·         Last June, we received news that FPIES finally has an official diagnosis code: K52.21. This was a major initiative for IAFFPE, and when this code is enacted it will impact our knowledge, awareness, research, and funding for this condition.

·         IAFFPE is the only organization actively funding FPIES research. In 2013, we funded a new CHOP study that has helped shape our understanding of this condition.

·         We have worked to put FPIES in the spotlight with media coverage from ABCNews and Good Morning America.

·         Last fall, we presented our first national FPIES Education Conference in Philadelphia. IAFFPE is planning more opportunities to bring our community together and offer access to leading FPIES experts.

·         Our Medical Advisory Board has teamed up with other leading FPIES researchers to develop the first consensus guidelines for FPIES. The guidelines will provide a course of action for diagnostic and treatment protocols, research needs, and daily management of the condition.

Every day, we’re in touch with families who live with FPIES. They are resilient and resourceful; their courage and determination is a constant source of inspiration. But there is no denying that managing this condition can be difficult, demanding and isolating. FPIES adds an extra level of stress to our daily lives, from the financial burdens to meal preparation to the impact on social activities and relationships. It’s important to remind ourselves of the impact that this stress can have. We’ve shared on our blog some tips to help manage the fear and anxiety we often feel as parents of a child with FPIES.

I encourage families to reach out to us when they are getting started on their FPIES journey. IAFFPE exists to help families feel less alone and improve the quality of life for both parent and child. For those parents who have been in the trenches managing FPIES for a while, we welcome you to get involved and share what you know with others who are new to FPIES. For those who have time and talents to share, we encourage you to get involved in IAFFPE with volunteer or leadership opportunities.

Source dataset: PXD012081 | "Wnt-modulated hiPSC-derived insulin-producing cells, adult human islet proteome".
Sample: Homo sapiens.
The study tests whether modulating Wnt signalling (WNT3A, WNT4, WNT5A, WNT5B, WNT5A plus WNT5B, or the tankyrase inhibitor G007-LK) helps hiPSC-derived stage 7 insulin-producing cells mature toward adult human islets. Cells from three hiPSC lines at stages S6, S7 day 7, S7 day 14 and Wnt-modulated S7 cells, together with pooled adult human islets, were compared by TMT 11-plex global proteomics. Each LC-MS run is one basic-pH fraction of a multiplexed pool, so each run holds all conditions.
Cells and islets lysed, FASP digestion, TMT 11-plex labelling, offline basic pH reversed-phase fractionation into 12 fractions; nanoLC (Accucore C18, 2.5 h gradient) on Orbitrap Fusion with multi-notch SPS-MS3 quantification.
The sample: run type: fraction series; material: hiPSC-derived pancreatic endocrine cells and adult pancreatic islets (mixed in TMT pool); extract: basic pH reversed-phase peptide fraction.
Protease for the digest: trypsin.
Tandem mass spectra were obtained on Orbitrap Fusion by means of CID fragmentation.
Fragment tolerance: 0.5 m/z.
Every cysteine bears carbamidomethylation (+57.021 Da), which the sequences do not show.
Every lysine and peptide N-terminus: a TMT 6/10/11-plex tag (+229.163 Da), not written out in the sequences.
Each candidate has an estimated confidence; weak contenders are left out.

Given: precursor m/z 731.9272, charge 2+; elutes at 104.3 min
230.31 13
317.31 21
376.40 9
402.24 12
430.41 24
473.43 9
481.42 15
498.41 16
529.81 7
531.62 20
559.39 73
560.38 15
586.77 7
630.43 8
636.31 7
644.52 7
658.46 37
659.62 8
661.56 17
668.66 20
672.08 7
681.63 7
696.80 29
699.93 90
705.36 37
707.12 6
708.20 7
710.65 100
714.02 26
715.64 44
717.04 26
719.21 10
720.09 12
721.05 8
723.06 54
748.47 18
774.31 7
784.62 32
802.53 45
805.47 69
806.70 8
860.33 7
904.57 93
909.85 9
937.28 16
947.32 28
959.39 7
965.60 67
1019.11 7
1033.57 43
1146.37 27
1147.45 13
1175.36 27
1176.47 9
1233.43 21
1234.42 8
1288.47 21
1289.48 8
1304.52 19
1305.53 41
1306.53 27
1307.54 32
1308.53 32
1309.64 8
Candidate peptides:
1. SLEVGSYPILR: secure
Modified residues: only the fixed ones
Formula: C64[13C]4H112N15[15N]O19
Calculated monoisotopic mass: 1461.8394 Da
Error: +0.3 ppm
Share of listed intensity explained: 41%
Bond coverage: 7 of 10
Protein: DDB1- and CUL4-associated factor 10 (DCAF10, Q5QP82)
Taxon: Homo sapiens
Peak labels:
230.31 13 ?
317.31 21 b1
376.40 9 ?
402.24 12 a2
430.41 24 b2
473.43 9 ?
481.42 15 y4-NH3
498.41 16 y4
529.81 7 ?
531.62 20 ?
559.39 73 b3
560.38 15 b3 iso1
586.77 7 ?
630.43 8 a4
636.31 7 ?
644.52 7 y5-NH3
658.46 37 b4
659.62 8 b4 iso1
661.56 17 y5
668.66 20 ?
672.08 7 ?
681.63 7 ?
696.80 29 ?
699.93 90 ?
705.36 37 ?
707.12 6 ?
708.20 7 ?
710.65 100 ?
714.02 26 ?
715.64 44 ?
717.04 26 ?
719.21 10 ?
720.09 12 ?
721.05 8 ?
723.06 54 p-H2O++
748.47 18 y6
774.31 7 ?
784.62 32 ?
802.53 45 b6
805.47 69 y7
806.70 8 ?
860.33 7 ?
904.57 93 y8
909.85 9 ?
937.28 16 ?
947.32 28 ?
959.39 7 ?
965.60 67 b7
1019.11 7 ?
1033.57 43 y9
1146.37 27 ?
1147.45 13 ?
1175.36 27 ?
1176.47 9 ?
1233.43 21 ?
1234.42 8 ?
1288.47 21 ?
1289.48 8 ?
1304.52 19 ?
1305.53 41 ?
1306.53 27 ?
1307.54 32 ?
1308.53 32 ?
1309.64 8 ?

Thanks to Ali @ bettertogether for this opportunity to share IAFFPE’s efforts and help raise FPIES awareness. I invite to you follow us on Facebook and Twitter and visit our website to learn more about FPIES and find out how you can help. 

Click here to see a list of the other posts in this series.


  1. Been reading your blogs and gotta say, I have to come back when I have those times when I think I can't do anything in life.
    Chiari has really kicked my but, missed two years of high school and still pretty sick. Now having these strange side affects like bowel problems, eye problems, back problems, etc. It's like never ending, but I feel like one day, it will get better and I can move on and live life with challenges in it. Like you did!
    Hope you and your family are well!

    -Sydney Rohmann

    1. Sorry for the delay - this notification went to my SPAM! Thanks for your kind words, keep on keeping on :)